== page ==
Children are unfairly facing the effects of diet equality as the cost-of-living crisis sweeps the UK.
Children living on the breadline are suffering due to chronic food inequality, according to scientific evidence presented at a British Nutrition Foundation conference in London today (November 15).
Delegates heard case studies of youngsters who shared the hardship of trying to maintain a healthy lifestyle when their parents are forced to choose between heating and eating.
Variables such as too much access to cheap food outlets and not enough access to free school meals play a major role in contributing to diet inequality, which was the topic of today’s conference. Professor Corinna Hawkes, Director, Centre for Food Policy at City, University of London described the issue as “critical and topical”, during her opening speech.
The latest national data shows there are more than four million children living in poverty across the UK as a result of austerity, the pandemic and now the ongoing and spiralling cost of living crisis.
Insufficient access to nutritious food is a key part of defining poverty or food insecurity, with children being some of the worst affected.
A study conducted by Professor Julie Brannen and Professor Rebecca O’Connell found that half of parents living in low-income households sheltered their children from food insecurity by limiting their own food intake or skipping meals.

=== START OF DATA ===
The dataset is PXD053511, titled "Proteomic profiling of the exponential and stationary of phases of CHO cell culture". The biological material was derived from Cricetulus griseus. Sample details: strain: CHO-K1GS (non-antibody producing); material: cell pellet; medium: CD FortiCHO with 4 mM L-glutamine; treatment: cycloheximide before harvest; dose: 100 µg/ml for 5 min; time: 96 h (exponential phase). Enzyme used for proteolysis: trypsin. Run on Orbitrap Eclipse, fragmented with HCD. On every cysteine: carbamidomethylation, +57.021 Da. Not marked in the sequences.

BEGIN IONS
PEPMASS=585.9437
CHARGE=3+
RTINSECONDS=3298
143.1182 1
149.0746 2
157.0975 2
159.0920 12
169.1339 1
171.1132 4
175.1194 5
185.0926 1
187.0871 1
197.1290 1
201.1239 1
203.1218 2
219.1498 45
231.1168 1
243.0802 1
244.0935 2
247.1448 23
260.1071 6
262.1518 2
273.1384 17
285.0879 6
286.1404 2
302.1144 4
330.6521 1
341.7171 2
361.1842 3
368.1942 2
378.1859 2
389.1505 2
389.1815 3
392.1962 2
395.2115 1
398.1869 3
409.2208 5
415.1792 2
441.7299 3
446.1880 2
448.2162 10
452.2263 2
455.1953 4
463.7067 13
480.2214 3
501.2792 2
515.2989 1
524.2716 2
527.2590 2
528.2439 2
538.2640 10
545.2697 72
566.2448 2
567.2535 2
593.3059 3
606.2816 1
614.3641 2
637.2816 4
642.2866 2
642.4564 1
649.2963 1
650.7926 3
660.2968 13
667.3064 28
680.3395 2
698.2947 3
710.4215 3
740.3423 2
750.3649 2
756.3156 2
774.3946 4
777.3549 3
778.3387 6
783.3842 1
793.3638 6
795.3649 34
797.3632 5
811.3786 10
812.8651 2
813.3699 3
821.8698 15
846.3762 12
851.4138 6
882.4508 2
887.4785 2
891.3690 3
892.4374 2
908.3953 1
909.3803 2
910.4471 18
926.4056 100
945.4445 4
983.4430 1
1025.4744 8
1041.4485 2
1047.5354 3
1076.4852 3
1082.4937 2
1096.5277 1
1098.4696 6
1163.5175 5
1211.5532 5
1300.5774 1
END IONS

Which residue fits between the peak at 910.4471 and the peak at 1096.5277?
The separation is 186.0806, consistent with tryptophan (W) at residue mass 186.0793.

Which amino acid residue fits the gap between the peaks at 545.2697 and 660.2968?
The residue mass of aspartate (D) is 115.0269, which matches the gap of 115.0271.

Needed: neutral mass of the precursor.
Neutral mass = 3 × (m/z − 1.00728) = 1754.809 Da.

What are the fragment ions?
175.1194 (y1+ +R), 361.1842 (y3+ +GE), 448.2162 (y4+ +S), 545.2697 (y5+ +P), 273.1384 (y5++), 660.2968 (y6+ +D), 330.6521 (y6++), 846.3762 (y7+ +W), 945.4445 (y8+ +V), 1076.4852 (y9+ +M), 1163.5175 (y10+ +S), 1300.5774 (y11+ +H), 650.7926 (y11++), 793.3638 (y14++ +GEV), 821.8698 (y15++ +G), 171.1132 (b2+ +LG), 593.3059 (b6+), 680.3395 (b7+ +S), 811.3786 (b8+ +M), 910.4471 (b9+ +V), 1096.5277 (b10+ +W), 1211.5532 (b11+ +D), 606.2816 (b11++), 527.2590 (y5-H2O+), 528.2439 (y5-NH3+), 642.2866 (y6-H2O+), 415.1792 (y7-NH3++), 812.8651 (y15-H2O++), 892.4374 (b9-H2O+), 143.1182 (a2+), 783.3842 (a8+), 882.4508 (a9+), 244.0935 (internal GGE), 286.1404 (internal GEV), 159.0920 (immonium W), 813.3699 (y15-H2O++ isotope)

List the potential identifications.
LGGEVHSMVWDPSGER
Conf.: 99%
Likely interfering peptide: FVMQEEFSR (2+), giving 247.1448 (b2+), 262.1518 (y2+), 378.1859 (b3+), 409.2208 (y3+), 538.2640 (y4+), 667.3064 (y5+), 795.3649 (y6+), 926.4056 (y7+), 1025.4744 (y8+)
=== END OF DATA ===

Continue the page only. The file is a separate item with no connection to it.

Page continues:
While three-quarters of mums said they bought or prepared meals that were “filling rather than nutritious”, by bulking out meals with cost-effective carbohydrates like pasta or rice.
But the dependency on high sugar, high fat, convenient food only exacerbates the problem of diet inequality with young people and children, not developing tastes for “good or nutritious” foods, it was heard today.
In a poignant statement read by Prof Brannen, a boy called Jimmy said: “sometimes I go to bed hungry. I just started to grow and when I started to grow, I think my belly started to grow too”.
That is why the importance of eating at school must not be overlooked, as several nutrition experts including Katie Palmer, Programme Manager for Food Sense Wales explained today.
Despite all children in Brannen and O’Connell’s study coming from low-income households only half were entitled to free school meals. Many of these children said the allowances were not enough to fill them up and that they felt embarrassed by the smaller portion sizes they may receive compared to their classmates who paid.
Those discrepancies brought about feelings of shame and embarrassment in children living on lower incomes, with some saying they felt singled out by staff and lunchtime supervisors.
The effects of living hand to mouth stretch beyond its health implications, with the social ramifications rarely spoken about. Professor Hawkes, the host of today’s British Nutrition Foundation Annual Day said: “Food is about so much more than nutrition. It is hugely symbolic and plays a major role in people’s lives.”